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(Credit: Michael Conen)

Music

Hear Charlie Watts' isolated drums for Rolling Stones song 'Gimme Shelter'

@TylerGolsen

The sad passing of the legendary Rolling Stones drummer Charlie Watts has brought his signature style back into the spotlight. There are a number of adjectives you could use to describe Watts’ drumming: economical, uncomplicated, and unembellished all come to mind. But more importantly, Watts was groove-centric, uncluttered, and effortless in his swing.

From years of building up his jazz chops to the eventual acquiescence to R&B and blues, Watts was an in demand drummer in the London scene when a few young Chuck Berry nuts approached him about joining their new group. He knew and respected pianist Ian Stewart, but he had steady gigs with acts like Blues Incorporated, and the young kid spearheading the new act couldn’t afford him. After a few shows with fill ins, the nascent blues band shelled out enough cash to bring in Watts full time. With this crucial addition, The Rolling Stones were born.

Throughout his career, Watts often got pegged as a simplistic drummer. While working around flamboyant peers like Keith Moon and Ginger Baker, Watts’ restrained style seemed quaint, almost sheepish, by comparison. That couldn’t have been farther from the truth. If you want speed and power from Watts, all you have to do is listen to ‘Lies’, ‘Hang Fire’, or ‘Paint It Black’ to get a sense of the stamina it took to be in Watts’ position.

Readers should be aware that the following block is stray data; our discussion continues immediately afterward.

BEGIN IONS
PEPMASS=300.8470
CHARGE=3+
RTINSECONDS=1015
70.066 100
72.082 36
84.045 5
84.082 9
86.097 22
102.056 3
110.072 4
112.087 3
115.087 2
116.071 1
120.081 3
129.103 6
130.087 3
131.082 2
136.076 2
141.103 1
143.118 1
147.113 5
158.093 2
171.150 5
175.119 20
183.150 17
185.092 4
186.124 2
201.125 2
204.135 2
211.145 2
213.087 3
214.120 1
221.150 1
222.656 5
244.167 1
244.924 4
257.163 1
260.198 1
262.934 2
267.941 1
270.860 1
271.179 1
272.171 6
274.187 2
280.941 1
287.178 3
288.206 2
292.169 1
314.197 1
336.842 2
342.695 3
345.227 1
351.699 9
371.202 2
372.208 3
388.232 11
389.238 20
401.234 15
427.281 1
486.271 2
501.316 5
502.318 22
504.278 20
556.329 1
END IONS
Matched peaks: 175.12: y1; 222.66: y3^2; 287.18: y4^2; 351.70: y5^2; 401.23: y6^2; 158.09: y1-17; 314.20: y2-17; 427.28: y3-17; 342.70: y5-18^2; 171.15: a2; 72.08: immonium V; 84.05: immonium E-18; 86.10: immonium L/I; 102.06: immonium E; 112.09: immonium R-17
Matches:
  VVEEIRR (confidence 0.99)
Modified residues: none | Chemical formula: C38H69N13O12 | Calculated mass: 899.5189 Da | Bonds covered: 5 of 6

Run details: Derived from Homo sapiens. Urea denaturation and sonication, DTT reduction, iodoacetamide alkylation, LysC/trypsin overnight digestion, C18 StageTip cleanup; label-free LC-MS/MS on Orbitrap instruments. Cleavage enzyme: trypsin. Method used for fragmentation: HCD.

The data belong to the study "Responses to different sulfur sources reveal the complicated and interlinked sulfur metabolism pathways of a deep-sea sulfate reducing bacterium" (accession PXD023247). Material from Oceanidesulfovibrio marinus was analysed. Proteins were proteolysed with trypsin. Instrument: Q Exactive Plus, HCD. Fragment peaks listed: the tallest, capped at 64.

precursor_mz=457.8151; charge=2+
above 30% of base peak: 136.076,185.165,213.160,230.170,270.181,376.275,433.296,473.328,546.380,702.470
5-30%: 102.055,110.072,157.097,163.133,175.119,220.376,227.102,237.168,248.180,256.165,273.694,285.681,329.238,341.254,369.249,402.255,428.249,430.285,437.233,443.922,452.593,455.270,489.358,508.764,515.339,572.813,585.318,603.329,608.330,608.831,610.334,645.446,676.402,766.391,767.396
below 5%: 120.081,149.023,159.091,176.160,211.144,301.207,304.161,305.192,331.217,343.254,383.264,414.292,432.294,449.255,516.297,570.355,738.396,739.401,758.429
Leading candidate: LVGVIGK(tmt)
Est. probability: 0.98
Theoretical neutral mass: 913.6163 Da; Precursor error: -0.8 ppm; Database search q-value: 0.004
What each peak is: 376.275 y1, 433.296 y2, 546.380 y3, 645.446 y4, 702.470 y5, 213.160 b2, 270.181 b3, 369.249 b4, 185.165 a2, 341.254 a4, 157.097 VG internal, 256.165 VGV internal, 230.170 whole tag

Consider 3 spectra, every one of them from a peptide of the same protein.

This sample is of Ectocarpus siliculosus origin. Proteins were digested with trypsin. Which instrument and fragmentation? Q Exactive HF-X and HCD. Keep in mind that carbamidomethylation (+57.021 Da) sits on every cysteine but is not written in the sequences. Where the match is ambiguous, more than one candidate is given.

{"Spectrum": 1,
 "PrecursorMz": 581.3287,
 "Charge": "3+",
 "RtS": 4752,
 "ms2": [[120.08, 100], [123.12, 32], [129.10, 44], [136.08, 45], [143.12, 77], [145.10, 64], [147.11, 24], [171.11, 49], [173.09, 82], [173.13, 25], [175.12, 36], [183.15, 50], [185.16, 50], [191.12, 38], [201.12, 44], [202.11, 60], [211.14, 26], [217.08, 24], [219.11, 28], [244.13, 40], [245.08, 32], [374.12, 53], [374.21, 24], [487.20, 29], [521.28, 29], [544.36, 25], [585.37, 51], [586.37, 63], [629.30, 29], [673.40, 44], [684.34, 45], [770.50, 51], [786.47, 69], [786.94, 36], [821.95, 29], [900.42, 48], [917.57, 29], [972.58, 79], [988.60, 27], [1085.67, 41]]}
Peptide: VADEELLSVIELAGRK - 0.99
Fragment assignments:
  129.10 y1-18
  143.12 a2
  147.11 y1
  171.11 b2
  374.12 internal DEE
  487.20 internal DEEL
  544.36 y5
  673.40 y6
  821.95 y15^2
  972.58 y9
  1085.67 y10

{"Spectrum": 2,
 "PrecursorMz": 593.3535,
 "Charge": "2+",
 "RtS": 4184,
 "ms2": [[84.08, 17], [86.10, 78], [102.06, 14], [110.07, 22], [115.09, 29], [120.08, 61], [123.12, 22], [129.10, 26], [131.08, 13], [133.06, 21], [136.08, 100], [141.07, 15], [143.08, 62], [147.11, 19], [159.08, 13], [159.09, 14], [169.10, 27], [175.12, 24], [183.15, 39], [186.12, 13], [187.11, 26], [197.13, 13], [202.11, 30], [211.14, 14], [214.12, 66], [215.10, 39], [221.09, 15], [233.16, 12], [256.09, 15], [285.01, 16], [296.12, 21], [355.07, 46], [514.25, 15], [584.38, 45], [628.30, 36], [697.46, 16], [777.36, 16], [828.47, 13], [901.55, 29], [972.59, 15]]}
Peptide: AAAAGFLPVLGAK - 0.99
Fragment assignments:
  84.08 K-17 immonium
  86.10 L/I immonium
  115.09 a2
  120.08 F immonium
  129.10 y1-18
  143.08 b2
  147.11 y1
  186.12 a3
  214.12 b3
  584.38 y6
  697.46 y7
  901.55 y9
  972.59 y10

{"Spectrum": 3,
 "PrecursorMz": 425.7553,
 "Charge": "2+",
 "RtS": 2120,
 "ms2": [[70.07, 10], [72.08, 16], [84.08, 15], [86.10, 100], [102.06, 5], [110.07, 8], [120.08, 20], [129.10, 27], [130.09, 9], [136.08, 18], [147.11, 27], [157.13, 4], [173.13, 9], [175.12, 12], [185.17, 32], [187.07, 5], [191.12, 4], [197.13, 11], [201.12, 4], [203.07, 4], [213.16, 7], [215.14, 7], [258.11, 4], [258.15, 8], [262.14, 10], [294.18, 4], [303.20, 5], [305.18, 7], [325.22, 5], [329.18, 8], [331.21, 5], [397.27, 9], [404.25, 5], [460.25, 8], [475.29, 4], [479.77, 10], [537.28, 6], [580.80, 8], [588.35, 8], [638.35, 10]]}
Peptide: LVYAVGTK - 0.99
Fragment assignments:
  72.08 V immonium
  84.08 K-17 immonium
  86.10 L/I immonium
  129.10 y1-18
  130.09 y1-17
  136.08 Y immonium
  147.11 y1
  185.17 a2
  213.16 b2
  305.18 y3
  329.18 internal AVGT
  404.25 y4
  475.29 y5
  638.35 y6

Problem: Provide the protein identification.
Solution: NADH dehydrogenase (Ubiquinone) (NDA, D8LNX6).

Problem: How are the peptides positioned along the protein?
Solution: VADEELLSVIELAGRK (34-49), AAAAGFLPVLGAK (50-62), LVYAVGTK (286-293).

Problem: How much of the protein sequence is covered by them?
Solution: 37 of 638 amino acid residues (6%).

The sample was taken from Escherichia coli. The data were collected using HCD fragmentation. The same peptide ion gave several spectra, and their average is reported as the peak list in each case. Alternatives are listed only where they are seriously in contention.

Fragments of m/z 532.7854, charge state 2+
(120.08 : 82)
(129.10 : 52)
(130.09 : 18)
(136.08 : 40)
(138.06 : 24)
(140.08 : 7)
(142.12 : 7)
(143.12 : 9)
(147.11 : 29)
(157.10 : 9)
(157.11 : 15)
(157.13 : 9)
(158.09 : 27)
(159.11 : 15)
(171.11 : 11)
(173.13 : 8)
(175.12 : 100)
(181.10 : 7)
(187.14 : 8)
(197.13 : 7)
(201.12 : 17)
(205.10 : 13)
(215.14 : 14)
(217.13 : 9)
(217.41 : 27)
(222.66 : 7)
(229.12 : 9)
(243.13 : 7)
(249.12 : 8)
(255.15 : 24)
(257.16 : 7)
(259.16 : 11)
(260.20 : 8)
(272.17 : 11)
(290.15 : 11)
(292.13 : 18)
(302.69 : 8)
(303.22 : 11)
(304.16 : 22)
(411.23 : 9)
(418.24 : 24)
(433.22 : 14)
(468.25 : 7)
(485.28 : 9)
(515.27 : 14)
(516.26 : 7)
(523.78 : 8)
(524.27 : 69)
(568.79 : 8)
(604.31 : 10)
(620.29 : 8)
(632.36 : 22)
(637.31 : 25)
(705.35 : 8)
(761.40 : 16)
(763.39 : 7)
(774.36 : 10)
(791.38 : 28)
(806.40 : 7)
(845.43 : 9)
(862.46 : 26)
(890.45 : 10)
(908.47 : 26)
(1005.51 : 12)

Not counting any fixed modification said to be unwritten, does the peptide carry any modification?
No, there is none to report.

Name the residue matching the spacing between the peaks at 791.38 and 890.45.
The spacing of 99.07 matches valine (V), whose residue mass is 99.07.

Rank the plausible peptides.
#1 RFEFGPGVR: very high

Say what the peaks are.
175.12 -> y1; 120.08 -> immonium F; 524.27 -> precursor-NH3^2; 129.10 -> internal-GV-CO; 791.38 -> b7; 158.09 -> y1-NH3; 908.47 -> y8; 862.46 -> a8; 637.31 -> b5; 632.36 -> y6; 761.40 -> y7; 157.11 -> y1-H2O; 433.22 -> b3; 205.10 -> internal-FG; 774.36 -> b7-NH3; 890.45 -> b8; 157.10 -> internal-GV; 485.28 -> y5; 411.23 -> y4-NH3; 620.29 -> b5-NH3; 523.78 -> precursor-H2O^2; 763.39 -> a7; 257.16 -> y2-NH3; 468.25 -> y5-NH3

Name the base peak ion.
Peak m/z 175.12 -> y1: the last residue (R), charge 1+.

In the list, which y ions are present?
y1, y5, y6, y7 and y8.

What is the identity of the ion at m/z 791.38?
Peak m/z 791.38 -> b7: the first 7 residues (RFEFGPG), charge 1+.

But Watts was always bringing a lilt and a swing to the Stones catalogue: ‘Honky Tonk Women’, ‘Can’t You Hear Me Knocking’, ‘Get Off Of My Cloud’, ‘Beast of Burden’ and ‘She’s a Rainbow’ all require completely different feels, but Watts handles them all with easy expertise that sounds simple but is almost impossible to replicate. The band had to bring in someone with a background in R&B, rock, jazz, and soul, Steve Jordan, just to cover all of the ground that Watts did without breaking a sweat.

To really get a sense of what Watts was all about, take a listen to his isolated drum track for The Stones’ signature tune, ‘Gimme Shelter’. The fills are simple and the beat never deviates, but you can hear how hard Watts is hitting the drums. He accomplishes what all good musicians need to do – he listens to the changes in dynamics along the ebbs and flows of the song’s structure to bring the maximum emotional punch. He’s the least flashy part of the song, but he’s absolutely essential to the final product being as transcendent as it is.

Check out the isolated drums for ‘Gimme Shelter’ down below.